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31 August 2014

31 August 2014 – Woven Carpets

Shuttle-shaped Dart (Agrotis puta)

The Shuttle-shaped Dart has been seen in York Museum Gardens over most of the summer, but hardly at all in Coxwold.  This is a particularly bright example showing the pointed-ends to the pale oval marking that has been interpreted as a shuttle – the weaving kind.  The meaning of the scientific name is open to interpretation: agrotis – from the Greek for ‘of the field’, or ‘a countryman’; the second part of the binomial is puta which has a variety of possible derivations: 1. Puta – the goddess who oversees the pruning of trees; 2. pure; 3. from puto – to think; or perhaps from puteus meaning a well.  (There is another meaning in Spanish.)  Take your pick.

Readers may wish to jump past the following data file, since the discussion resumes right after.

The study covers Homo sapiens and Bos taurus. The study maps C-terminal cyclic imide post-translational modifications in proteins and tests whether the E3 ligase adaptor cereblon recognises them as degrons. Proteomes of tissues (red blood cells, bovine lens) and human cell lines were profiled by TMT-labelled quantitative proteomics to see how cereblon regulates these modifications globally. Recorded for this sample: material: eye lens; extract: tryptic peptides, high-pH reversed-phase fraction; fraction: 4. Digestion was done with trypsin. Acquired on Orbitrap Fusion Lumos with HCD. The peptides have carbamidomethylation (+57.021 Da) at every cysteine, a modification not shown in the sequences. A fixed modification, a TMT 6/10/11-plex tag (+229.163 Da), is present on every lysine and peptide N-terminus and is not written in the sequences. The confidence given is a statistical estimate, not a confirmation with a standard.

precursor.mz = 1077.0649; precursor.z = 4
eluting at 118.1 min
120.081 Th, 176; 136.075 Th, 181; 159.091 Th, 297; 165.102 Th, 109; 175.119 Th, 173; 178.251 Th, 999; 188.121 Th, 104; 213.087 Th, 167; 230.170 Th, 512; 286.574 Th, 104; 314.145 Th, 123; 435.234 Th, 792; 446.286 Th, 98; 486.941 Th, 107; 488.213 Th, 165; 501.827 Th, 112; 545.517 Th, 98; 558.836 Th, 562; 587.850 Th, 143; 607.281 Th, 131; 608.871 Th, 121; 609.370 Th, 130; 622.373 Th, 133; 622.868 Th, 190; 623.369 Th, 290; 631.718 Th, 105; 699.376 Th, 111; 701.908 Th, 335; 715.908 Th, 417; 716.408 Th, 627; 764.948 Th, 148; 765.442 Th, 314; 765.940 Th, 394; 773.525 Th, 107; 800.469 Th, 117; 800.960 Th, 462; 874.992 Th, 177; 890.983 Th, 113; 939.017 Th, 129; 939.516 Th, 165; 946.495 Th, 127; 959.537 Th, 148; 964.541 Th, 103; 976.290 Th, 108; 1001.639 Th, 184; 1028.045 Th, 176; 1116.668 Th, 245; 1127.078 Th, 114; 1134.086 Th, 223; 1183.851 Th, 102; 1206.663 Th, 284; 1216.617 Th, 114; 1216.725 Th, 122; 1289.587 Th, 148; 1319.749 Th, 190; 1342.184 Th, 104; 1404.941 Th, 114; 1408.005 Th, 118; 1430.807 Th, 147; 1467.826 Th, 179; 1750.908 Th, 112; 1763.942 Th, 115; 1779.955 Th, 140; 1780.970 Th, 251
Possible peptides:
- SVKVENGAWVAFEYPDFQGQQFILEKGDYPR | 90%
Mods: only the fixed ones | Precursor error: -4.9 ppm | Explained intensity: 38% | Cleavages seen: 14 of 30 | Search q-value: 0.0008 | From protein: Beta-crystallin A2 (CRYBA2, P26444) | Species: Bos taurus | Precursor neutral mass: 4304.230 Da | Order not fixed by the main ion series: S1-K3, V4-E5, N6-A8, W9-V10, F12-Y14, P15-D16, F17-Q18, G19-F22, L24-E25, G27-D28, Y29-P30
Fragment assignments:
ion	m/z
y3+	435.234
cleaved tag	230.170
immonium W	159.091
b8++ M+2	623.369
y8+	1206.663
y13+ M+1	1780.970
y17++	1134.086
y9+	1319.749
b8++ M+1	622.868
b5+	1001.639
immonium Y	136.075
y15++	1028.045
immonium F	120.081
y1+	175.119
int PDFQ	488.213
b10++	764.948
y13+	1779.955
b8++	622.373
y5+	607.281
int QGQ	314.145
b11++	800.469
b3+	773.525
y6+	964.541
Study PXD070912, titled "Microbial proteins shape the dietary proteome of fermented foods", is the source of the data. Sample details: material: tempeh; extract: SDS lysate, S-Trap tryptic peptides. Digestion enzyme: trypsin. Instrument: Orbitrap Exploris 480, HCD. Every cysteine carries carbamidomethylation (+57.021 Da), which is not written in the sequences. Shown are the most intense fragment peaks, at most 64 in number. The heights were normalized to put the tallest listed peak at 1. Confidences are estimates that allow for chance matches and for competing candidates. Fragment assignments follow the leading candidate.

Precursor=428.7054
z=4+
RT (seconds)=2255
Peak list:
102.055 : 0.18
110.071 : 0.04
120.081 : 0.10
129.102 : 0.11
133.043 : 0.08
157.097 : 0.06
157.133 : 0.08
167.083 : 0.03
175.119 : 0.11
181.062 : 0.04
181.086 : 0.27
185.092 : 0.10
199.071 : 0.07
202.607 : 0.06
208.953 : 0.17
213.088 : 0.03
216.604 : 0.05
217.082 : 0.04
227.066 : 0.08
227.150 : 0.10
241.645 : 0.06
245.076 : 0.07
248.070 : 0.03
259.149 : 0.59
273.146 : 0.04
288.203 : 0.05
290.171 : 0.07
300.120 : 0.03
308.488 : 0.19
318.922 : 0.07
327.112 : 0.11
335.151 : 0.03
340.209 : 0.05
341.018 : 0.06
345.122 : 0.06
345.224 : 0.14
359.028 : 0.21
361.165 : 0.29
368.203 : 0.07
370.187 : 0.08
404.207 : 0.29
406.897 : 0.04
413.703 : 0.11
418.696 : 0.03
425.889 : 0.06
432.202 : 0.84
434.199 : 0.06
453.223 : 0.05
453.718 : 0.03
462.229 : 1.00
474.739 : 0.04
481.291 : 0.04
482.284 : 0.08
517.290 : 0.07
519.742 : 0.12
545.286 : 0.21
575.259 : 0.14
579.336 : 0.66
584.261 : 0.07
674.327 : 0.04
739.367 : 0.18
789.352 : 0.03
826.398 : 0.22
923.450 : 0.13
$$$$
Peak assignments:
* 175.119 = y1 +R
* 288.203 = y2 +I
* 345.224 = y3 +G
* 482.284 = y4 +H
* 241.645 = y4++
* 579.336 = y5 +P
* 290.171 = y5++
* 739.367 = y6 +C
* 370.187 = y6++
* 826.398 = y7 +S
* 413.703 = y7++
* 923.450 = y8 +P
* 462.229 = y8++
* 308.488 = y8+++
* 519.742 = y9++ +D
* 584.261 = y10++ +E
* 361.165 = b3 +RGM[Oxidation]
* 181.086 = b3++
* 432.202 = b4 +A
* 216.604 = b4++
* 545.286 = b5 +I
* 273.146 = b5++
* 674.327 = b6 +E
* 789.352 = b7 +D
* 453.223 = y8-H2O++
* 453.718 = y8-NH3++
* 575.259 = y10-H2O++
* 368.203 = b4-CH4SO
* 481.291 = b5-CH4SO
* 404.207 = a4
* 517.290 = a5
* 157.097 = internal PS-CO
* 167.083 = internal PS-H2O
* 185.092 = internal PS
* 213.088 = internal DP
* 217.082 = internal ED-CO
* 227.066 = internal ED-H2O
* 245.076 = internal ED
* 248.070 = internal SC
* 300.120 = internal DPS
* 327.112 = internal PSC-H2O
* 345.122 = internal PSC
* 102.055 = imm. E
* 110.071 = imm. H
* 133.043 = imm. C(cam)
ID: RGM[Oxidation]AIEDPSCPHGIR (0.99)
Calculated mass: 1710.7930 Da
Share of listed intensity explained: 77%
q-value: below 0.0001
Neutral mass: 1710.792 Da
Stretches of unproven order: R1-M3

Our countryman is found in a plastic palace amidst Autumn crocuses until its release this evening. 

Flame Carpet (Xanthorhoe designata)

The other already recorded moth (but not photographed before) is the Flame Carpet.  This moth wouldn’t stay still for a moment so had to be snapped in a collecting tube.  The Latin name can be interpreted as ‘clearly defined yellow stream’ – which doesn’t really apply to the Flame Carpet.